Wakeboard Buyers Guide

Wakeboard Buyers Guide and Sizing Chart

Marine Products is the leading retailer of wakeboards and wakeboard related products. To help our customers find the perfect wakeboard for their needs, we have created this in-depth guide for purchasing the right wakeboard every time. After all, having a wakeboard that is the right size, style and shape is important for performance and safety.

If you’re still unsure, don’t hesitate to call one of our knowledgeable sales team members by dialing 801.973.4017

Wakeboard Length

The length of the perfect wakeboard depends on your riding style and weight. If you have more than one person using the same wakeboard, purchase one based on the weight of the rider who uses it the most. When a wakeboard is too long or too short, it can be difficult to use and also poses a few safety issues.

Typical sizing includes:

  • Under 100 lbs. = 130 cm
  • 90 – 150 lbs. = 130 – 134 cm
  • 130 – 180 lbs. = 135 – 139 cm
  • 170 – 250 lbs. = 140 – 144 cm
  • 200 – 275+ lbs. = Over 144 cm

Some manufacturers have specific weight/length requirements. Verify the specific requirements on the brand wakeboard you’re considering before you actually purchase it.

Short Versus Long Wakeboards

There is a time where going shorter or longer than your weight is important. Shorter wakeboards are slower and easier to maneuver in the water, which might be helpful if you’re a beginner or you want to learn more technique. However, shorter wakeboards also have less surface area, which means landings are harder. Longer wakeboards are easier to ride and are beneficial for new wake boarders trying to learn. You’ll work harder to get a longer wakeboard in the air, but you’ll also have more time to control it. And, since it has a longer surface area landings are softer than with a shorter board.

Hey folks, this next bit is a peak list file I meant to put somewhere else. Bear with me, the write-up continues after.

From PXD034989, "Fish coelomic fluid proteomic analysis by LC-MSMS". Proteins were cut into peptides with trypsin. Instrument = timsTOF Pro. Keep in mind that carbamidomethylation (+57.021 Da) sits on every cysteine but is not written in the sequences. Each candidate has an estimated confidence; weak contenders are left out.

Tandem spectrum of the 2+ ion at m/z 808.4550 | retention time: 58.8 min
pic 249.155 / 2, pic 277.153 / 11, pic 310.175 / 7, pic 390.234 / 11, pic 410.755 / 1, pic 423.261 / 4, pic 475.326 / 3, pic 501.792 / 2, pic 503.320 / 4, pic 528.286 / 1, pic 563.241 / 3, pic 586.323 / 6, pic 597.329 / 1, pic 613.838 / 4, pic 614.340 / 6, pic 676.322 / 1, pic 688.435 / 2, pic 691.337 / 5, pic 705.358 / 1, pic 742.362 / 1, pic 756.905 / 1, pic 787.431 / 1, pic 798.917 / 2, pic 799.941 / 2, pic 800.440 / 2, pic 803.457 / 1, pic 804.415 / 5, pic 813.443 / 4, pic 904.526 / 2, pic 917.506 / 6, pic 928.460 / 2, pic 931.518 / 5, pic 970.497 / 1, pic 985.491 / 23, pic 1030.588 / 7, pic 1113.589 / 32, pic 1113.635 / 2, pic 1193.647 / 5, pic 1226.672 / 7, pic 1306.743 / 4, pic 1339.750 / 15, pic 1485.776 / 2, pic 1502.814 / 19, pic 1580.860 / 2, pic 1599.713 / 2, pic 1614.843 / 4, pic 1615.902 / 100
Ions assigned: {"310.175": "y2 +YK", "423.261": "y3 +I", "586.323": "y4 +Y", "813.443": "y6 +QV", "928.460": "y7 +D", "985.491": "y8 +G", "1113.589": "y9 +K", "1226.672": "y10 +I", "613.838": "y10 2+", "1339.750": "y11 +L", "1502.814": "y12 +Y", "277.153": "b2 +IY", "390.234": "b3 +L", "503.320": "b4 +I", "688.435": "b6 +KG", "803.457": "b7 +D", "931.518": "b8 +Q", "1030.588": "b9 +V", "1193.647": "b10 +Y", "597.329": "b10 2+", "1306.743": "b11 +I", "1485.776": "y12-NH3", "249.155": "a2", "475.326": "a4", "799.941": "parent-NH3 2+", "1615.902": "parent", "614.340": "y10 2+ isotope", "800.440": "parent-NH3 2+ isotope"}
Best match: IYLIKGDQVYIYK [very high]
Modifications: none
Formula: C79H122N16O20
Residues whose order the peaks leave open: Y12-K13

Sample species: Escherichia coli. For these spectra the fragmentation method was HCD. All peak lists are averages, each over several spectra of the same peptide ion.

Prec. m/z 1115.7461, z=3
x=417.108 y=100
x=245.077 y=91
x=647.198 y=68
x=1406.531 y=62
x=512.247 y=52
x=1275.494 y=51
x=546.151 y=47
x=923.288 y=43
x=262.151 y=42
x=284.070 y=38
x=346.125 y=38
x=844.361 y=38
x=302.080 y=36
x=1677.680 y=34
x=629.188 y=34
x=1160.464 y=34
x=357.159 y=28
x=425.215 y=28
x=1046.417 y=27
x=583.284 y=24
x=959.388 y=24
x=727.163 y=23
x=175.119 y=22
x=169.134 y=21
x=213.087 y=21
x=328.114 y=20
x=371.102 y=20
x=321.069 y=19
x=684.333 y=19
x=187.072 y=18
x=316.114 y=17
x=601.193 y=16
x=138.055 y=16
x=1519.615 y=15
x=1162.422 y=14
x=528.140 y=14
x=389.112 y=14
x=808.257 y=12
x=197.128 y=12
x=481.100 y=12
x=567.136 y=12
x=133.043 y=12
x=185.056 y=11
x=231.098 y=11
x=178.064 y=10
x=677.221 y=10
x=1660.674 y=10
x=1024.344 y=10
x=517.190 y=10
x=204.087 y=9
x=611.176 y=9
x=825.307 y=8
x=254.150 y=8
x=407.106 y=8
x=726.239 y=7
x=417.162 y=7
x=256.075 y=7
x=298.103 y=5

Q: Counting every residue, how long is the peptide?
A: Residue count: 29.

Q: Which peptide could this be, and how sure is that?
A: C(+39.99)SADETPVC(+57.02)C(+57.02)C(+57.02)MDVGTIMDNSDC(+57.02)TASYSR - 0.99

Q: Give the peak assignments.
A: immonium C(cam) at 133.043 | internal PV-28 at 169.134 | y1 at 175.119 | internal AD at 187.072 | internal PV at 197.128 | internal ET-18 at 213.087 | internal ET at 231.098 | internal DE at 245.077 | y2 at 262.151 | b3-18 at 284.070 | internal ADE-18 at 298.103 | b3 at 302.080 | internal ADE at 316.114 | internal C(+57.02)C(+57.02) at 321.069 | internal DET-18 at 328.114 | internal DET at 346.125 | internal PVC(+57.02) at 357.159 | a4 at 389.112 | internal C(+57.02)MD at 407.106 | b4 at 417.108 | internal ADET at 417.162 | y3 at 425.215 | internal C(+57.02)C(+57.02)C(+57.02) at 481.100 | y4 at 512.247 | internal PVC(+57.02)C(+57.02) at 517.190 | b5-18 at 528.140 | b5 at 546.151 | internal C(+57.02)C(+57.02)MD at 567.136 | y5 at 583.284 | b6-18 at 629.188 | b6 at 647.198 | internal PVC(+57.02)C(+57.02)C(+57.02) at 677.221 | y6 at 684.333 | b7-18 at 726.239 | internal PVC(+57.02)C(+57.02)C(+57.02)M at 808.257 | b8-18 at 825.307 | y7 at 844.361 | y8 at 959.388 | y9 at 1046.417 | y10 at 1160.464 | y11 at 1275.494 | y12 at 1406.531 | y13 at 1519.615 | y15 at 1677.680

Skill Level

Wakeboards are designed with height/weight requirements, but also the rider’s skill level. As long as a wakeboard is large enough, just about anyone can ride on it, but the shape and style of the board determines how easy it is to ride. While size is the most important, skill level needs to be a close second.

Beginner to Intermediate Boards

  • Beginners or occasional riders
  • Priced for recreation
  • Continuous or mellow three-stage rockers

Intermediate to Advanced Boards

  • Crossing the wake or clearing the wake riders
  • Variety of features depending on the board
  • Compliments the riders style

Advanced to Expert Boards

  • Spinning, tricks, and stomping riders
  • Aggressive, continuous three-stage rockers
  • Less forgiving – must have expertise in wakeboarding
  • Priced for professional riding

Rockers and Riding Styles

Currently, there are three types of rockers. These rockers are listed on the specifications for the wakeboard you’re considering and determine whether or not you’re riding ability matches the wakeboard.

Continuous Rocker

  • Classified by a smooth, continuous arch
  • Offers a fast, smooth ride
  • Allows riders to turn more easily
  • Creates a lot of speed
  • Predictable riding
  • Great for carving


Three-Stage Rocker

  • Angled with a flat spot
  • Responds with more height on wakes
  • Looser, slippery feel while riding
  • Plows, rather than cuts through the water – making the ride slower
  • Sluggish feeling after a landing



  • Combines continuous and three-stage rockers
  • Combination varies depending on the brand



  • Is a mellow convex rise from the contact points of the tip and tail inward with an apex at the midpoint.
  • A rider’s edge hold and pop derive from the pressure exerted and expelled when camber is flexed under a rider’s weight.